Texas Students Fight Ban On Religious Banner at Football Games, Gov Perry Cites 'Spiritual Warfare'

Hidden behind the pine curtain a small East Texas town has erupted into a frenzy after school officials banned religious banners held by cheerleaders during high school football games. Kountze ISD Superintendent Kevin Weldon told the students to cease the practice after he received advice from his legal council to comply with an anonymous complaint. Texas law allows religious banners and signs at school functions as long as they are made by students and were not encouraged by faculty or school officials. The KISD restriction only applies to the on field display of signs by uniformed representatives of the school, but the cheerleaders, football players, town of 2,100 and 30,000+ Facebook groupies have taken it as a full assault on their religious freedom of speech.

Right on cue Governor Rick Perry spoke of "spiritual warfare" to group of Christian Conservatives Tuesday saying, "The American family is under seige, traditional values are somehow exclusionary, a simple prayer in our public schools is the basis for these secular attacks,"

he continued,


The idea that we should be sent to the sidelines, I will suggest to you is very driven by those who are not truthful. Satan runs across with world with his doubts and untruths. One of those truths is that people of faith should not be involved in the public arena.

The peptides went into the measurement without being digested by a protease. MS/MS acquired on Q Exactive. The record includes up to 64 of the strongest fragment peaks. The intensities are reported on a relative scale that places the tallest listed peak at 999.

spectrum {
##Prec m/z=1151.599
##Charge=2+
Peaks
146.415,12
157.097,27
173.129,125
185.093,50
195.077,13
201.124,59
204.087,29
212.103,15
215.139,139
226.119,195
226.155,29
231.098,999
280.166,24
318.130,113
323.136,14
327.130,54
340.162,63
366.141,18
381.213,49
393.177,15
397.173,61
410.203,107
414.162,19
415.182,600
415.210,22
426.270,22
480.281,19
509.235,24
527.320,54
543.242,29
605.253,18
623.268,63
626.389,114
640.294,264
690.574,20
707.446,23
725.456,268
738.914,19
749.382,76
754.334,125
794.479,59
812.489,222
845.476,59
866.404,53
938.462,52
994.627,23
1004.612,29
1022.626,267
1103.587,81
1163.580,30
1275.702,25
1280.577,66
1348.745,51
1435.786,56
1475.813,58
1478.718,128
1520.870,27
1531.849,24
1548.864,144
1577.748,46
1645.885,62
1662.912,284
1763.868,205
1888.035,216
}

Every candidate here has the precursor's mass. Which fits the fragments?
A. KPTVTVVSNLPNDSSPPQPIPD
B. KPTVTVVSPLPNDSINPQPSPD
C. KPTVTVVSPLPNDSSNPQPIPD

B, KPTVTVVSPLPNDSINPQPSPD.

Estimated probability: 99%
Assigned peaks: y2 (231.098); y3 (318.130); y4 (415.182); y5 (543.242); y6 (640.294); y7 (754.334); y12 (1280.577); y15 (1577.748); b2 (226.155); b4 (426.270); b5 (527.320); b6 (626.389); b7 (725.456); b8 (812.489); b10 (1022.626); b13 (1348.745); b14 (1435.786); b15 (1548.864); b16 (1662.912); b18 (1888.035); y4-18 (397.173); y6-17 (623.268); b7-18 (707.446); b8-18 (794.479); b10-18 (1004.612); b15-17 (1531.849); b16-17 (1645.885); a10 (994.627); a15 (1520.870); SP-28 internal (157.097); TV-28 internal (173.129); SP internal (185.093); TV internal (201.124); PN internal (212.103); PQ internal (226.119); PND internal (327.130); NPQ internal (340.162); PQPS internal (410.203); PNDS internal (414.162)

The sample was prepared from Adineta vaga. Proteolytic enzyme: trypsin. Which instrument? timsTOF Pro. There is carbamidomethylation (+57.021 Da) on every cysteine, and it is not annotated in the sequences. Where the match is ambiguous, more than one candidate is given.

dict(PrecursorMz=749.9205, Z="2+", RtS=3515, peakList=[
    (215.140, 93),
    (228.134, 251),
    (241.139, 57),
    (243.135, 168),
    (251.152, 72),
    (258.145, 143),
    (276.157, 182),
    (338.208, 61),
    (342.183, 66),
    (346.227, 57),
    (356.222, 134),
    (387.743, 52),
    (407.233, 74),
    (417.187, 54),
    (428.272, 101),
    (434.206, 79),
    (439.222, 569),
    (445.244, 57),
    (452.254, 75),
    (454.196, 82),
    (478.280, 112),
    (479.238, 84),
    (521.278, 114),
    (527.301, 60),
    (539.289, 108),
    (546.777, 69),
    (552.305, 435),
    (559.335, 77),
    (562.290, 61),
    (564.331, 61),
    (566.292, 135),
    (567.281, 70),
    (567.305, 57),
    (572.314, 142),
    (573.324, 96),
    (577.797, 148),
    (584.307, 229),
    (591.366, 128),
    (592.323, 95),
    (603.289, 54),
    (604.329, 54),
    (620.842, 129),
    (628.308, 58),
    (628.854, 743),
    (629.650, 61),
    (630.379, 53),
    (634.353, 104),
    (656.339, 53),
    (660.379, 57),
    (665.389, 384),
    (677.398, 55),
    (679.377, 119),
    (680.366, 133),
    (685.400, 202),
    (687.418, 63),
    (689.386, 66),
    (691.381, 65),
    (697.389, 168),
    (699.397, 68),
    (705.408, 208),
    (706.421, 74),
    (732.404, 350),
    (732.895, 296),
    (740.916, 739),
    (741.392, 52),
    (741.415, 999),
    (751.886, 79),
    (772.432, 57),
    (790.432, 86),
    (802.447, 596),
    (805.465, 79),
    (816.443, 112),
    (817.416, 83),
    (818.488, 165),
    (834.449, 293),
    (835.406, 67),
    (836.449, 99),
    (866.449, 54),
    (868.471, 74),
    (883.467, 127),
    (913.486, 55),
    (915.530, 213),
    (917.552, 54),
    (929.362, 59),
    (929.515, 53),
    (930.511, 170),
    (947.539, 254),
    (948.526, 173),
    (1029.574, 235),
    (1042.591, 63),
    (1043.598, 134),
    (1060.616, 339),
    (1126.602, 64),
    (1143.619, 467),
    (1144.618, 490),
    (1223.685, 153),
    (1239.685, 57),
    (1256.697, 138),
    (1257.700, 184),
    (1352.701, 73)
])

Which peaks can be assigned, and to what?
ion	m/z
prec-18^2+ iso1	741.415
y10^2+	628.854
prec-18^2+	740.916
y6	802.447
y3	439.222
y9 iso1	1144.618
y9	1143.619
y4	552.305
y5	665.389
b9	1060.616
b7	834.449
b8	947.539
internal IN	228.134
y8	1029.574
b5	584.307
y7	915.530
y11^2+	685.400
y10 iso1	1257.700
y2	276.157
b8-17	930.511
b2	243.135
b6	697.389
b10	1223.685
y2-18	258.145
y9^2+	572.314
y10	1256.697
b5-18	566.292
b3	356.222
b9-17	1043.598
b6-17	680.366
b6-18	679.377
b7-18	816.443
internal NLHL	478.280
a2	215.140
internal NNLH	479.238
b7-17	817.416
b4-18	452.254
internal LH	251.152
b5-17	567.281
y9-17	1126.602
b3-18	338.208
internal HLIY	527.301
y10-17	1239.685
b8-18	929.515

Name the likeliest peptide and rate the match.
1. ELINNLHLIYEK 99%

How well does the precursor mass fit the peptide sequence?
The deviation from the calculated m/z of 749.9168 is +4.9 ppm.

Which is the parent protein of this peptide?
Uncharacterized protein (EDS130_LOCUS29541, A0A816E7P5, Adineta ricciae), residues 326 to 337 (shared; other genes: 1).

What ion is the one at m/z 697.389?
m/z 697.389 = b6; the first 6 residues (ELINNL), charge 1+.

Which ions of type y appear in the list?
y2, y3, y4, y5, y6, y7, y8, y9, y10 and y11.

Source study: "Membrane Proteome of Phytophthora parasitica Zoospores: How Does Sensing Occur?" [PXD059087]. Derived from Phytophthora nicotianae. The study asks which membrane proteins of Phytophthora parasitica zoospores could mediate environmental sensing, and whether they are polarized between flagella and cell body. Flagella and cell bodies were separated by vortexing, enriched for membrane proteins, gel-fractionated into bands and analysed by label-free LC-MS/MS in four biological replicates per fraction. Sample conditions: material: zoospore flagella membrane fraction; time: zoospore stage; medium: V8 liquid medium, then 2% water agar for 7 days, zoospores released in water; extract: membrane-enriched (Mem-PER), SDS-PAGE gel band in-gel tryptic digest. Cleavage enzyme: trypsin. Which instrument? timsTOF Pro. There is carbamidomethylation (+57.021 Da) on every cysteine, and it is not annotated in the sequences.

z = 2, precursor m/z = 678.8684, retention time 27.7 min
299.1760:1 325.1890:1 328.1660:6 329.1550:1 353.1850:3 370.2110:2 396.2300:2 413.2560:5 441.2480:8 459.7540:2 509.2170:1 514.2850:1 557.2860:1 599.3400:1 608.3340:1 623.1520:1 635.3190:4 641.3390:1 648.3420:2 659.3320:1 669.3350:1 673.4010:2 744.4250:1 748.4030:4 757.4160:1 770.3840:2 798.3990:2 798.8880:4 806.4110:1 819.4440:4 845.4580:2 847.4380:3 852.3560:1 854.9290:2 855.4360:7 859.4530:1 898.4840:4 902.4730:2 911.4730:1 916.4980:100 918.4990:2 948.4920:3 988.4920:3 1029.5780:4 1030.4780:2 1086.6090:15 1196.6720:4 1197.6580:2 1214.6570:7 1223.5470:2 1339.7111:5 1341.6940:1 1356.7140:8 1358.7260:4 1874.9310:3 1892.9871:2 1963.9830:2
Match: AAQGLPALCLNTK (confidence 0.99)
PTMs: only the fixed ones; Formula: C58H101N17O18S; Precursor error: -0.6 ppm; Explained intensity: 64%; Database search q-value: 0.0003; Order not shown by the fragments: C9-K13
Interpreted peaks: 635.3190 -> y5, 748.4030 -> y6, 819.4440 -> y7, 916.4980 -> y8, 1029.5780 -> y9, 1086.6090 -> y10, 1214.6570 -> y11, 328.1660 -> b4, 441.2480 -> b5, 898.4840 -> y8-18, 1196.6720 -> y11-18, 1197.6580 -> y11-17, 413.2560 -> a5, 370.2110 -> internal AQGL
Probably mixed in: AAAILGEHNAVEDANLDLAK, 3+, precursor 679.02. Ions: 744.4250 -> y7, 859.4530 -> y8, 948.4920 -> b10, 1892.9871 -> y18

Parents of the cheerleaders have tapped Beaumont attorney David Starnes to help them explore their legal options. "I think these are biblical verses that are good. They simply wanted to bring a positive message rather than an angry or competitive message," Starnes said. The case has caught the attention of the Liberty Institute, a national organization dedicated to "religious freedom" in America. Michael Johnson a spokesperson for the Liberty Institute claims the cheerleaders are in the right because supplies they used were not provided by the school district and they have won 99% of similar cases over the last 15 years.

The students also received strong words of support from former Congressman Steve Stockman (and current Republican Congressional candidate) who warned the Superintendent saying, "this is East Texas, not San Francisco. The superintendent can either overturn his ban on religion, or pack his bags." He managed not to choke on the irony when he continued, "Congress' job is to protect citizens from abuse by government officials. If school administrators will not repeal the ban, we will repeal the administrators."

It may be helpful to understand that this was decision was not made by the Superintendent but a Supreme Court decision based on a case from...you guessed it, Texas. This story will continue to develop as the students resolve continues to harden and more supporters plan to rally at the next home game. For his own part Superintendent Kevin Weldon is standing by his decision saying, "I commend them for what they stand for. But I called legal counsel and even though it's lead by students, it should not be allowed to go on."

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